Previously on Barnflakes:
The Rayfaring Stranger
Rashims: The Book of Rash

Thursday, May 17, 2018

London through its charity shops #36: some odds and ends

Victoria, SW1P
The train station and surrounding area have been under construction for years and it still feels like a building site. The shiny new buildings are all ghastly, with one – the Nova Victoria – being dubbed ugliest of the year last year and winning the Carbuncle Cup.

The only redeeming features in the area are the stunning Westminster Cathedral, with its Stations of the Cross by Eric Gill, and Strutton Ground, the only nice road in the vicinity with its cobbled stones and weekday food market. There's a jolly nice Oxfam bookshop there, also selling music and DVDs.

Bermondsey Street, SE1
My favourite street around London Bridge now has a charity shop. Cause for celebration? Nope, because it's a Marys Living and Giving Shop for Save the Children with no books or records and men's shirts costing £25. 

Tulse Hill, SW2 to West Norwood, SE27
It's taken me years to know the difference between Tulse and Herne Hill (confusingly, for my mind anyway, it's because they're so close to each other). Tulse Hill is horrible, where people get shot and dragged under cars; Herne Hill is pretty nice.

Across the road from Tulse Hill train station is a ramshackle Geranium Shops For The Blind charity shop. These are getting to be such a rare breed; most charity shops been tarted up into boutiques with prices to match. This one's cheap and a bit dirty but can get in good stuff.

Continuing south along Norwood Road, we enter West Norwood before we reach another charity shop, and it's another Geranium. This is similarly ramshackle but bigger. Next is a relatively sterile RSPCA, with not much of anything of interest, ever. Past the train station on Knight's Hill are two Emmaus Lambeth, one selling white goods and electricals, the other, clothes.

Herne Hill, SE24
Herne Hill is nicely situated by Brockwell Park and has a funky market on Sundays. Not greatly served by charity shops, it has two pleasant Oxfam shops opposite each other on the delightfully named Half Moon Lane, a general shop and a bookshop.

Brixton, SW2 & SW9
Brixton has also never been good for charity shops. There's been a TRAID for years, which I've never been in, and there's now a huge Barnardo's on the corner of Brixton and Stockwell Roads, almost opposite the Brixton Academy. Lots of clothes, records, bric-a-brac and books; they had a good selection of art books when I last went in – I picked up one on Marcel Dzama for a couple of quid.

Previously on Barnflakes:
London through its charity shops

Monday, May 14, 2018

London libraries #7: Swiss Cottage

A brutalist exterior houses a delicate, flowing and symmetrical modernist interior. What's not to like? Originally designed in 1964 by Sir Basil Spence (Coventry Cathedral, New Zealand's Beehive), it was sensitively remodelled in 2003 by John McAslan & Partners. The library has a light, calm, peaceful atmosphere. It also contains a gallery, cafe and other cultural and leisure activities. As the twin staircases are symmetrical, expect publications like Time Out and The Guardian to have rife comparisons to the films of Wes Anderson.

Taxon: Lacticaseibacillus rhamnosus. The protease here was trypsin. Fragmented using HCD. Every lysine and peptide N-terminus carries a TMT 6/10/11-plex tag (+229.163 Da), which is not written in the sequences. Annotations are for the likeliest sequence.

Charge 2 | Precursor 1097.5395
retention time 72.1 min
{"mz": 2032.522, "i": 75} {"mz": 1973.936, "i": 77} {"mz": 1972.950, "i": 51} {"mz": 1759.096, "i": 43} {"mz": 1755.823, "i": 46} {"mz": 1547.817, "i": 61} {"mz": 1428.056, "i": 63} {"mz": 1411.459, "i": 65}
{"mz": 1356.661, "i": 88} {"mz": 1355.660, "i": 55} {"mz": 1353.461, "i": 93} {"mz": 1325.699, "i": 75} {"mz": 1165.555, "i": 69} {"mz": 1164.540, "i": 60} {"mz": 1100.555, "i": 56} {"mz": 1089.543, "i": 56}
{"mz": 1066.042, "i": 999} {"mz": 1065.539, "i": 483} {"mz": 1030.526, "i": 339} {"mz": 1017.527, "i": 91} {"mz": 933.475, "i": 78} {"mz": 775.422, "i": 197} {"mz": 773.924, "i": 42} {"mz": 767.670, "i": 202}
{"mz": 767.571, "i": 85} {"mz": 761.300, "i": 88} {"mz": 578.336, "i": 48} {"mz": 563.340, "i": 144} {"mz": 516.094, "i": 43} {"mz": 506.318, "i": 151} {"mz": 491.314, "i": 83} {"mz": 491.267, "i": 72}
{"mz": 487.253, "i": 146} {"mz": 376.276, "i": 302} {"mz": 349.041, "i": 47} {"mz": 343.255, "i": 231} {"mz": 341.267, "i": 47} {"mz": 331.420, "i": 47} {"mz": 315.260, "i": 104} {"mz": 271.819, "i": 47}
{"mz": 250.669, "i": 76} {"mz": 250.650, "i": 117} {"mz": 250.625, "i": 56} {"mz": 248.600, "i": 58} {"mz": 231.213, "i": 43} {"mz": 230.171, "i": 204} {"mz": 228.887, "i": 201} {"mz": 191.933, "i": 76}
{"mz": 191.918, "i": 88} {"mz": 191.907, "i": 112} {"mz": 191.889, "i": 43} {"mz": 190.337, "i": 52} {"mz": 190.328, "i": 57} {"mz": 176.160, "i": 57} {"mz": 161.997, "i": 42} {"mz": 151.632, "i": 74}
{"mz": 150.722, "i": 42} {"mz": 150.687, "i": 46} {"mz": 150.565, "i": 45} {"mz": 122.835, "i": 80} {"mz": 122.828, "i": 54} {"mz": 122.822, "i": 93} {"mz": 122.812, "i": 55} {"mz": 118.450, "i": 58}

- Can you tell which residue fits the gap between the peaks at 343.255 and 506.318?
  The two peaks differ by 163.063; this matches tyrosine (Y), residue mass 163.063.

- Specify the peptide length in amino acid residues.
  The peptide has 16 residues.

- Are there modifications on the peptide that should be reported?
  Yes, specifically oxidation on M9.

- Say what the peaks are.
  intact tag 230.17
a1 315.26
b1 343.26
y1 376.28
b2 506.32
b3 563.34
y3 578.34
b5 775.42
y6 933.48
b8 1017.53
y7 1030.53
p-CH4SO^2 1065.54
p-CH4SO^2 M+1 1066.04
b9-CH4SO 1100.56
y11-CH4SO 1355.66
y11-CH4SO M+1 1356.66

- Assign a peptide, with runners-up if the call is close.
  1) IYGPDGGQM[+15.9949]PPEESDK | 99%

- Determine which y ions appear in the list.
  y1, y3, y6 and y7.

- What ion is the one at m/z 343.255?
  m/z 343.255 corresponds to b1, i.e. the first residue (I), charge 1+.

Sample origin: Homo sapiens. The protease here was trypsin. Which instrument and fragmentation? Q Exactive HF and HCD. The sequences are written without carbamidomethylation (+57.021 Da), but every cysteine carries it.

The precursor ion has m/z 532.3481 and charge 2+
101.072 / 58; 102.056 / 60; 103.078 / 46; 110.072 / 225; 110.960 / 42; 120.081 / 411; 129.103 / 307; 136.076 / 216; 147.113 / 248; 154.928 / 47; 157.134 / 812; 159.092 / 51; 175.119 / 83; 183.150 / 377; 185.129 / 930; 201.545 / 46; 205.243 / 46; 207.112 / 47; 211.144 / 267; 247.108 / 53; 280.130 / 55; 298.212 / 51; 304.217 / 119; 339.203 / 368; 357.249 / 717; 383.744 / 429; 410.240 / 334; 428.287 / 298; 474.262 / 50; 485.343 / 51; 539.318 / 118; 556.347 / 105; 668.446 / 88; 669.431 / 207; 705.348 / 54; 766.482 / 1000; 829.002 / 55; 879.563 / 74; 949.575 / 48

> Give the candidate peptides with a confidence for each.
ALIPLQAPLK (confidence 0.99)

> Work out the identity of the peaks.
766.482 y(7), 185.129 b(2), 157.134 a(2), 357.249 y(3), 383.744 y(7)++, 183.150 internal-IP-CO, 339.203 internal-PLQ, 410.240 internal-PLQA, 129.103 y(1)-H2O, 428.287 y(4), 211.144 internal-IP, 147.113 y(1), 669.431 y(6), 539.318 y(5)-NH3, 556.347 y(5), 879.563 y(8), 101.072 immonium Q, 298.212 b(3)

Previously on Barnflakes:
London libraries
London Through Its Charity Shops #35: Swiss Cottage
Random Animated Animal Film Reviews

Sunday, May 13, 2018

The weekend in barngains

The Cramps, Smell of Female LP (£2, Putney charity shop)
Yes I have it on CD, but great band, best album title ever, cool cover.

Fairport Convention, Liege & Lief LP  
(£2, Putney charity shop)
Didn't have this one at all. I only have Unhalfbricking by Fairport, which I've mentioned previously.

Rodreiguez, Cold Fact CD (£1, Putney charity shop)
Another recent coincidence this – I was chatting to a friend about Searching for Sugar Man over dinner the other evening, then this turns up. I've mentioned Light in the Attic, who have re-released the 1970 album, before. There's another 'alluring narrative' that goes with Rodreiguez: he was (re)discovered a decade ago working as a labourer in Detroit, not knowing his debut album had become a cult classic, and he had become a national hero and beacon of hope in South Africa.

Paul Nash in Pictures: Landscape and Dream 
(£3.50, Putney charity shop) 
Beautiful book.

Rebecca West, Black Lamb and Grey Falcon  
(£3, Hammersmith charity shop)
Even though this will turn out to be another Gravity's Rainbow, I've been desperate for this ever since going to Kosovo. H said it would turn up eventually, and it did. There was no way I was ever going to pay £21 for a paperback.

Krazy Kat: The Comic Art of George Herriman 
(£2, Crystal Palace charity shop)
The best comic strip ever.

Not pictured:
Two-for-one tickets for Kew Gardens
To see the newly restored Temperate House, even if it did rain.

Free screen print from Mai 68: Posters from the Revolution exhibition, Lazinc gallery, London
To the same friend I was chatting to about Rodreiguez, I muttered something about The Clash line "turning rebellion into money" with regards to the exhibition, but fascinating nonetheless.

Previously on Barnflakes:
London Through its Charity Shops

Elsewhere on Barnflakes:
BARNGAINS is a select list of rated barngains from 2007 to the present day.

Friday, May 11, 2018

Notes on The Human Library

"I've just been to see the satanist"
"Oh the neo-Nazi just popped up, I want to grab him before
anyone else does"

Originating in Denmark, natch, The Human Library is an organisation dedicated to challenging prejudices through conversation. The concept is simple: people ('books'), mainly those who society as a whole has prejudices against, are on loan to 'readers' for twenty minutes, who get to ask questions and listen to the book's experiences. On a board is a series of labels – satanist, bi-polar, Muslim, homeless, autism, HIV, alcoholic, etc – and a reader picks whichever human book interests them, and they both go and sit on a sofa to talk about the subject.